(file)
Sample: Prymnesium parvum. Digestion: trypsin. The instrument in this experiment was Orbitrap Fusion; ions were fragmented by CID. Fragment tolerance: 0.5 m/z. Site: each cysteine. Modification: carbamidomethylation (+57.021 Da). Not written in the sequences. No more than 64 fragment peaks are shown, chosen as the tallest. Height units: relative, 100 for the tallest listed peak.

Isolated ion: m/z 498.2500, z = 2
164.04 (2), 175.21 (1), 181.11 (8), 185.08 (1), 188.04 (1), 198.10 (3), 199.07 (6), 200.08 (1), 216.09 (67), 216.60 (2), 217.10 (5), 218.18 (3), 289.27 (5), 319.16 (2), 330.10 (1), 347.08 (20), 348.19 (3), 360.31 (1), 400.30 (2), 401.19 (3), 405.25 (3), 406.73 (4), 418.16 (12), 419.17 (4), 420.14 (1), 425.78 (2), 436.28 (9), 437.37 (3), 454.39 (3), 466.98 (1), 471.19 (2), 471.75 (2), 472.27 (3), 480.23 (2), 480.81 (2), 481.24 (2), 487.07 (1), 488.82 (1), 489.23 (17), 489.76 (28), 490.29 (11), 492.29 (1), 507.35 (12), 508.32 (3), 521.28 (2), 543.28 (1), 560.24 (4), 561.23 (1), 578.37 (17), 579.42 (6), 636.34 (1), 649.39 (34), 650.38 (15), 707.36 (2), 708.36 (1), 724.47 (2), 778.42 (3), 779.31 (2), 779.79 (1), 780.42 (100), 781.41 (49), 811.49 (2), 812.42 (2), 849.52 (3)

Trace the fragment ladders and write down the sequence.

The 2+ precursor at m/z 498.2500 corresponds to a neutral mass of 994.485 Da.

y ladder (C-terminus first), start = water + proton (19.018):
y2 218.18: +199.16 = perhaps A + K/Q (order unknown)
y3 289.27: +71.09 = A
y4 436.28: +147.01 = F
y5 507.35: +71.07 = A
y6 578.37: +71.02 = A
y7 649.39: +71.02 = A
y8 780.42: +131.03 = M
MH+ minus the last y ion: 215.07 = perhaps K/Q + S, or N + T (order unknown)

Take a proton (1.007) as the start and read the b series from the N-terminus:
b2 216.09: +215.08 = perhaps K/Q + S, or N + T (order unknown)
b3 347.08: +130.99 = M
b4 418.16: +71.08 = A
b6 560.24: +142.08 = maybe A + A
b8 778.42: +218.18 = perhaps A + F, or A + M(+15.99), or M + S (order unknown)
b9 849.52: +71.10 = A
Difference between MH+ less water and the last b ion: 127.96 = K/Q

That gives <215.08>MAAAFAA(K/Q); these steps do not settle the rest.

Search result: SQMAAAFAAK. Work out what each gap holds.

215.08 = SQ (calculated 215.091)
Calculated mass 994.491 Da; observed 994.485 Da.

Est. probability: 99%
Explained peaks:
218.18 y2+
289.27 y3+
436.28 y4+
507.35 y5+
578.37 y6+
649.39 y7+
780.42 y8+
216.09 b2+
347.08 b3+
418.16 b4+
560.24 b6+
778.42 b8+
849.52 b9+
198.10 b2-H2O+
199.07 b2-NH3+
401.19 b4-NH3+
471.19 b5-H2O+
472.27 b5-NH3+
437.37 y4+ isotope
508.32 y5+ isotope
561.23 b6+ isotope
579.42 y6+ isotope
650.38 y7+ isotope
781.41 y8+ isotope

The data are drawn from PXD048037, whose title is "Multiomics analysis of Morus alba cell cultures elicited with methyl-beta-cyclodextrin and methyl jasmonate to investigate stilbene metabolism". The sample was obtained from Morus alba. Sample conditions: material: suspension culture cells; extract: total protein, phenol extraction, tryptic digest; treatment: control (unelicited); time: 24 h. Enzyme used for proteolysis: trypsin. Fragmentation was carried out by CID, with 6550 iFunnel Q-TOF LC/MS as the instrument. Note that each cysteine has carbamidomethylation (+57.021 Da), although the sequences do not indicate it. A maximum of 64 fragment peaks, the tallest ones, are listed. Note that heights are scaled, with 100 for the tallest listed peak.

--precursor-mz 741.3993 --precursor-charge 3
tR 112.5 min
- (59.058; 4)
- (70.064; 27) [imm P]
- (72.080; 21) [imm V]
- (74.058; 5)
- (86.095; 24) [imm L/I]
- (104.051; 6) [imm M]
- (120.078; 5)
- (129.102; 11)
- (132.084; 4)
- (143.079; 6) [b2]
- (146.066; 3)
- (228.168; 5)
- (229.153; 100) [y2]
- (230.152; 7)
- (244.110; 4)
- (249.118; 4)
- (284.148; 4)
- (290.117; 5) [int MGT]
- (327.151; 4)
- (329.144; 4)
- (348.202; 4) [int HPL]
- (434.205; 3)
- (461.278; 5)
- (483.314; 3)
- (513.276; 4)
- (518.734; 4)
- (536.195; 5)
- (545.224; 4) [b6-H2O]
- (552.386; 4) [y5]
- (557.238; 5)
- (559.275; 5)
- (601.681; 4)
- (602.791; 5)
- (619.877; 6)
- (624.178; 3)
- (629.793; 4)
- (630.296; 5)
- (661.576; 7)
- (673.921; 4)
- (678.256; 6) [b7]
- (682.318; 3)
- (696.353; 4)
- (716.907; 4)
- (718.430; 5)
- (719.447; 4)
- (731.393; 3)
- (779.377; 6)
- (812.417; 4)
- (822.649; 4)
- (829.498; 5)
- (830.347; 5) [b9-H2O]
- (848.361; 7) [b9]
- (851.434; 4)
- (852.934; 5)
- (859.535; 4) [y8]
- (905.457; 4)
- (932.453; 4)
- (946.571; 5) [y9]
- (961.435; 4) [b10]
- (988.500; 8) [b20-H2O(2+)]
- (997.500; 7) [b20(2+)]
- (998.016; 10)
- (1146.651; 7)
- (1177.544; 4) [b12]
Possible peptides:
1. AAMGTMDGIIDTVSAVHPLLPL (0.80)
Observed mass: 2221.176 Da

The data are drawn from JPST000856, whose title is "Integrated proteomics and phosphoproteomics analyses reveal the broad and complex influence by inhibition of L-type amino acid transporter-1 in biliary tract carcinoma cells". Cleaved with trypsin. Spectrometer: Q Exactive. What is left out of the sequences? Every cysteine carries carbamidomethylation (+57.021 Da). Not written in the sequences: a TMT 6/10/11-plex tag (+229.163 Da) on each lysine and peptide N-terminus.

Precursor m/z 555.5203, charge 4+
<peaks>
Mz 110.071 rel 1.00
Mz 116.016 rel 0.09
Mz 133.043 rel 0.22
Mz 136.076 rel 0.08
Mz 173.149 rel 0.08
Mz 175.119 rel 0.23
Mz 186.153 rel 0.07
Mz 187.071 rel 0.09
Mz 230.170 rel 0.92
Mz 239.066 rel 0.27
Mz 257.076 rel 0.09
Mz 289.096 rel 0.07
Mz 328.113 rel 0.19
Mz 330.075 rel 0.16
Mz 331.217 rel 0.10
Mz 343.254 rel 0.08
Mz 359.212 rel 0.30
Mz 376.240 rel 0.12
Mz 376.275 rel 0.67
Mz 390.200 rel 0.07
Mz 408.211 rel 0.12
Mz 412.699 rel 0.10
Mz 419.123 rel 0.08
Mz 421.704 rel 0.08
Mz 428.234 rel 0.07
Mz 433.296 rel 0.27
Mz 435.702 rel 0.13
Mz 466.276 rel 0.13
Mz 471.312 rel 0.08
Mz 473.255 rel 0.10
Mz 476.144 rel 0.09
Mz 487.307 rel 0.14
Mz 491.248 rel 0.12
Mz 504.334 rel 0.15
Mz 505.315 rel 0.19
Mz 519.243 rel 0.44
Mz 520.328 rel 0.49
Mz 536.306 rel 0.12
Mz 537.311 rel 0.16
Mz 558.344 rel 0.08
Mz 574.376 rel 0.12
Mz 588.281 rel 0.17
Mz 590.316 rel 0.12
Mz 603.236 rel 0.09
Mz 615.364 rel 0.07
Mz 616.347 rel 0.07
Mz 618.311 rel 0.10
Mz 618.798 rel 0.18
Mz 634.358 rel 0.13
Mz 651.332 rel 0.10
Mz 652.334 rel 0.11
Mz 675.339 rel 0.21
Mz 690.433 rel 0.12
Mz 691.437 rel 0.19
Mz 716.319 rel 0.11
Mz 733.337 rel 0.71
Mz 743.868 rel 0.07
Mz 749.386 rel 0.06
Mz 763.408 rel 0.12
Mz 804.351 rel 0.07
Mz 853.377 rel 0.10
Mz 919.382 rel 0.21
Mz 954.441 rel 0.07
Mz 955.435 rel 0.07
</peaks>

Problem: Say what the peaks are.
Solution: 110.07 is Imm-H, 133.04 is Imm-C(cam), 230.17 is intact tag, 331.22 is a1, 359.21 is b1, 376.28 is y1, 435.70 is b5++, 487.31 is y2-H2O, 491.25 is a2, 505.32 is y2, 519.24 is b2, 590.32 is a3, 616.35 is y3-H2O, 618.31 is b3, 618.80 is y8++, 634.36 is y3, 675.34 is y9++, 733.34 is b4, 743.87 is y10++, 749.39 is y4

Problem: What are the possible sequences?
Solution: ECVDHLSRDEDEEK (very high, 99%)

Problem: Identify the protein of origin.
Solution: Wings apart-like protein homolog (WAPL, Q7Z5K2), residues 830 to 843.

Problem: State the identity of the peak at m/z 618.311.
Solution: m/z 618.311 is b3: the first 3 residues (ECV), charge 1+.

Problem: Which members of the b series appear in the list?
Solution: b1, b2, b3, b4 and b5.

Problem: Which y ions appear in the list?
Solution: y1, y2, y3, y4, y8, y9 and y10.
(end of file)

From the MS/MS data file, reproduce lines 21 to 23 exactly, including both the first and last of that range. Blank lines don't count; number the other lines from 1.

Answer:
b9 849.52: +71.10 = A
Difference between MH+ less water and the last b ion: 127.96 = K/Q

That gives <215.08>MAAAFAA(K/Q); these steps do not settle the rest.